In this study, we examined the effect of antioxidant treatment on humoral immune responses during acute viral infection. Mice were treated with Mn(III)tetrakis(4-benzoic acid)porphyrin chloride (MnTBAP), a superoxide dismutase mimetic, from days 0 to 8 during acute lymphocytic choriomeningitis virus (LCMV) infection. We found that early (day 5) expansion of virus-specific IgM and IgG ASC was not affected, but at the peak of the splenic response, MnTBAP-treated mice had 22- and 457-fold-lower numbers of virus-specific IgM and IgG ASC, respectively. When the long-lived ASC in the bone marrow were assessed at day 38, LCMV IgG ASC were found to be decreased 5-fold in the drug-treated mice. Interestingly, the number of virus-specific IgG memory B cells was not affected. In addition, MnTBAP treatment decreased the number of polyfunctional virus-specific CD4+ T cells. The decrease in virus-specific ASC and CD4+ T cells was due to a combination of Bim-mediated cell death and decreased proliferation. Together, these data demonstrate an important role for ROI in controlling the expansion of antigen-specific ASC generated during viral infection and provide a better understanding of how high-dose antioxidant supplementation could affect humoral immune responses following infection and immunization.

MATERIALS AND METHODS

Mice, virus, and infections.

Female C57BL/6 mice, 6 to 8 weeks old, were purchased from the National Cancer Institute (Frederick, MD). Bim (Bcl2l11)−/− mice were purchased from Jackson Laboratories. Mice were infected with 2 × 105 PFU of LCMV Armstrong intraperitoneally and used at the time points indicated below. Virus was grown and quantitated as previously described (17). All studies were approved by the Institutional Animal Care and Use Committee (IACUC) of Wake Forest School of Medicine.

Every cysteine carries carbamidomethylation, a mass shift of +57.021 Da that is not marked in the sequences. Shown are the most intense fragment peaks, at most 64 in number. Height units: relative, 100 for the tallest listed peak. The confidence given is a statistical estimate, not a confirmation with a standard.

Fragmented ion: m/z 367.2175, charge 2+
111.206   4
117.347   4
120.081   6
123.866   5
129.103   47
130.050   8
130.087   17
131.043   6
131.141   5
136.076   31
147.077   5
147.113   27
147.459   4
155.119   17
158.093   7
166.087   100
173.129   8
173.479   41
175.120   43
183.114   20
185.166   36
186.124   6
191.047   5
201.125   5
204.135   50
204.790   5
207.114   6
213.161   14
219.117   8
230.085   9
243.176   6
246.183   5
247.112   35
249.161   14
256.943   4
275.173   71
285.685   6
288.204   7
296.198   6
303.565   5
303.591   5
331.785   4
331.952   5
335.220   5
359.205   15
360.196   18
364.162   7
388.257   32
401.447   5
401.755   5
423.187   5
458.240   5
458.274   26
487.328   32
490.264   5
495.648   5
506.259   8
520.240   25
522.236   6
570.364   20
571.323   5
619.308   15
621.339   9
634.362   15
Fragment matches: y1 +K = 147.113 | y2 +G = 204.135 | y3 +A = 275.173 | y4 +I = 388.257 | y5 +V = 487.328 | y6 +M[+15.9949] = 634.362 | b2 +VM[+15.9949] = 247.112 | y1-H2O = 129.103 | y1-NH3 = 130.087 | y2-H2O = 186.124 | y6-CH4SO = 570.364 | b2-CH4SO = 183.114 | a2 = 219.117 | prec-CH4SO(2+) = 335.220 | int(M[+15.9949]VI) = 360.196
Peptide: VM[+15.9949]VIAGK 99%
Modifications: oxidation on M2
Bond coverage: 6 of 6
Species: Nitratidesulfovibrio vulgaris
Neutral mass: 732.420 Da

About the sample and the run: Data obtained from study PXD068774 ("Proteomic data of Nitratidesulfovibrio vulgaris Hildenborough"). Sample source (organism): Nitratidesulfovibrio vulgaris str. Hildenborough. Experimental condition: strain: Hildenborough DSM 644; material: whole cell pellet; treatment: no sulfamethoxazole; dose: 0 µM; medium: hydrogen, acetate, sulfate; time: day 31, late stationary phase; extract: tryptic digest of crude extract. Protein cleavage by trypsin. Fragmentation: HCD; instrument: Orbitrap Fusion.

MnTBAP treatment.

MnTBAP treatment was performed as previously described (18). Briefly, MnTBAP (Calbiochem) was dissolved in 0.1 N NaOH as a 6-mg/ml stock and diluted in sterile phosphate-buffered saline (PBS) to give an intraperitoneal dose of 5 mg/kg of body weight. Four hours later, mice were infected with LCMV Armstrong. A maintenance dose was administered to the mice every 24 h for the duration of treatment.

Cell isolation.

Spleens were removed from mice following cervical dislocation. After the spleen was teased apart on a wire mesh screen, red blood cells were osmotically lysed using ACK lysis buffer (Lonza). Splenocytes were resuspended in complete medium containing RPMI 1640 supplemented with 10% fetal calf serum (FCS; HyClone), l-glutamine (HyClone), penicillin-streptomycin (Cellgro), nonessential amino acids (Gibco), and 2-mercaptoethanol (Gibco). To isolate bone marrow cells, both femurs were flushed with complete medium. Red blood cells were osmotically lysed as described above, and then cells were washed and counted.

Surface and intracellular staining.

In this study, the following antibodies were used: rat anti-mouse CD4-peridinin chlorophyll protein (CD4-PerCP), rat anti-mouse CD44-allophycocyanin (CD44-APC), rat anti-mouse CD62L-APC-Cy7, rat anti-mouse CXCR5-biotin, rat anti-mouse GL7-fluorescein isothiocyanate (GL7-FITC), rat anti-mouse CD138-phycoerythrin (CD138-PE), rat anti-mouse B220-APC-Cy7, rat anti-mouse B220-APC, rat anti-mouse CD19-APC, hamster anti-mouse PD-1-PE, hamster anti-mouse CD95-PE, anti-mouse CD150-Pacific blue surface, anti-mouse IgD-eFluor 450, rat anti-mouse gamma interferon (IFN-γ)-FITC, rat anti-mouse tumor necrosis factor alpha (TNF-α)-PE, and rat anti-mouse interleukin 2 (IL-2)-APC. All antibodies were purchased from BD Pharmingen except for CD19, IgD (eBioscience), and CD150 (BioLegend). Surface staining was performed by incubating cells in a 1:100 dilution of antibody in 2% FACS buffer (PBS plus 2% FCS) for 30 min on ice. Cells were washed three times with FACS buffer and fixed in 2% paraformaldehyde (Sigma-Aldrich, St. Louis, MO). After three washes, intracellular cytokine staining was performed using the BD Cytofix/Cytoperm kit according to the manufacturer's protocol. Samples were acquired on a BD FACSCanto instrument and analyzed using FlowJo software (TreeStar, San Francisco, CA).

For CXCR5, secondary stains were performed. Briefly, cells were incubated in a 1:100 dilution of CXCR5-biotin in FACS buffer for 30 min at room temperature. Following three washes with FACS buffer, cells were stained with PE-Cy7-labeled streptavidin (Invitrogen) for 30 min on ice. Cells then were washed three times with FACS buffer and fixed in 2% paraformaldehyde.

Intracellular IL-21 staining was performed following surface staining as previously described by Johnston et al. (19). Briefly, samples were fixed and permeabilized using BD Cytofix/Cytoperm and incubated with recombinant human IL-21 R subunit Fc chimera (R&D Systems) for 60 min on ice. After two washes, samples were stained with APC-conjugated F(ab′)2 fragment goat anti-human IgG Fcγ for 30 min on ice. Samples were washed twice with PermWash buffer and twice with FACS buffer and then fixed in 2% paraformaldehyde.

Enzyme-linked immunospot (ELISPOT) analysis.